You’ve Created an Innovative Product/Service – Now What? #ILTAG122 #ILTACON

Session Description: As more law firms experiment with innovation by delivering their services in new and interesting ways, many encounter logistical challenges. How do you price the products/services in a market bereft of competitors? How should you go about positioning and selling these innovations? How will you maintain and scale operations to keep the product/service updated? What’s the best way to deliver support for the new product or service? We will answer these questions and more as we present real-world examples of innovative products and services that have been attempted and actualized.

Speakers:

[These are my notes from the International Legal Technology Association’s 2017 Conference. I’m publishing them as soon as possible after the end of a session, so they may contain the occasional typographical or grammatical error. Please excuse those. To the extent I’ve made any editorial comments, I’ve shown those in brackets.]

NOTES:

  • Background.  The firms of these speakers are at different stages of innovative product development.
  • First Things First.
    • Making the Business Case
      • Define the value to the firm
        • how does this move the needle for the firm?
        • Will it be a value-add, a revenue-generator?
        • Does the value warrant the level of effort the project is likely to require?
        • How do you balance benefit to the firm and benefit to a smaller group within the firm (e.g., a partner’s vanity project)
      • Include the client point of view — this may be uncomfortable because it likely will require changes in the way your firm has always delivered legal services.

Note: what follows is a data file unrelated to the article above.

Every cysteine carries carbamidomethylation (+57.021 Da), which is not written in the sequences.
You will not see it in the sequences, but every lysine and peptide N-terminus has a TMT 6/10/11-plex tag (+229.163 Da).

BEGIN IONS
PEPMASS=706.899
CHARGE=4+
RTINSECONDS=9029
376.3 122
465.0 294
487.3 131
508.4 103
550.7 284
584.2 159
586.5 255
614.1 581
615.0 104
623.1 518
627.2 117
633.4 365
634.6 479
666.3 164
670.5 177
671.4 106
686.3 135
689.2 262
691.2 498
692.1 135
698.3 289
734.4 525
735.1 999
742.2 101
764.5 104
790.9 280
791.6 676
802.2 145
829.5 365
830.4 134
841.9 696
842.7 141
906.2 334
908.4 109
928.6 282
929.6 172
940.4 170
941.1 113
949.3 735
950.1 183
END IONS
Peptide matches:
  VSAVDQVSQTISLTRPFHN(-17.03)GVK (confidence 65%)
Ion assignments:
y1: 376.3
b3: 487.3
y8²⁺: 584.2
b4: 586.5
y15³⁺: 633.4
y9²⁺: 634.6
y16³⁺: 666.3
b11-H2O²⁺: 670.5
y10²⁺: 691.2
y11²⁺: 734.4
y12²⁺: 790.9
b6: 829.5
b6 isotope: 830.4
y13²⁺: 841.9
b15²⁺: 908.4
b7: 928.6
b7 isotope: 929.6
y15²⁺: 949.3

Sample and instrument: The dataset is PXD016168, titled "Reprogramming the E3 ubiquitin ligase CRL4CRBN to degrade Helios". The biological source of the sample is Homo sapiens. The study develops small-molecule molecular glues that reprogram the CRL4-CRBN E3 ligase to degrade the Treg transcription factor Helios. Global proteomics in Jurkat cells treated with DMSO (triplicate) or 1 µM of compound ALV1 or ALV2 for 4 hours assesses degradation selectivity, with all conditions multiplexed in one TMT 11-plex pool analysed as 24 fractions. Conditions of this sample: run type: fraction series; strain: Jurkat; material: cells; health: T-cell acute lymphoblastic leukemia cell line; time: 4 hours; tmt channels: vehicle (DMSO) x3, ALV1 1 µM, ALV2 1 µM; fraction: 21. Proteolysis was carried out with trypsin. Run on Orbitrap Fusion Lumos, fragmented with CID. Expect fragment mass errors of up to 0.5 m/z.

• Governance.
    • Define governance and the decision-making process
    • Identify key stakeholders who should be involved — be prepared to include a wider group of stakeholders than you would normally involve.
      • it is better to have them in the tent early than have them torpedo the project later
    • Determine Go/No Go
      • a strong business case is critical for buy-in
      • be prepared for naysayers — sometimes they signal their lack of support early in the project so be alert and address their concerns early
      • collaborate early and often
      • be willing to experiment, which means being willing to fail
        • sometimes this means “going rogue,” operating under the radar until you have useful project data to share with the fim
        • this requires having some buy-in from firm leadership to provide the latitude for action and resources
  • Adoption/Change Management
    • any time you create a product or service that will disrupt current products and services, you should expect significant pushback
    • develop a change plan prior to launch
    • identify and secure commitments from internal champions
    • consider engaging a third party change management consultant — especially if the disruption you are planning will have a major impact internally
  • Create strong internal marketing and communications
    • be transparent from the beginning
    • be sure to explain “what’s in for me” — from the perspective of everyone who is likely to be affected by the change
      • this is especially important if the product/service is likely to reduce billable hours
        • in this case, focus on the longer term benefits to the firm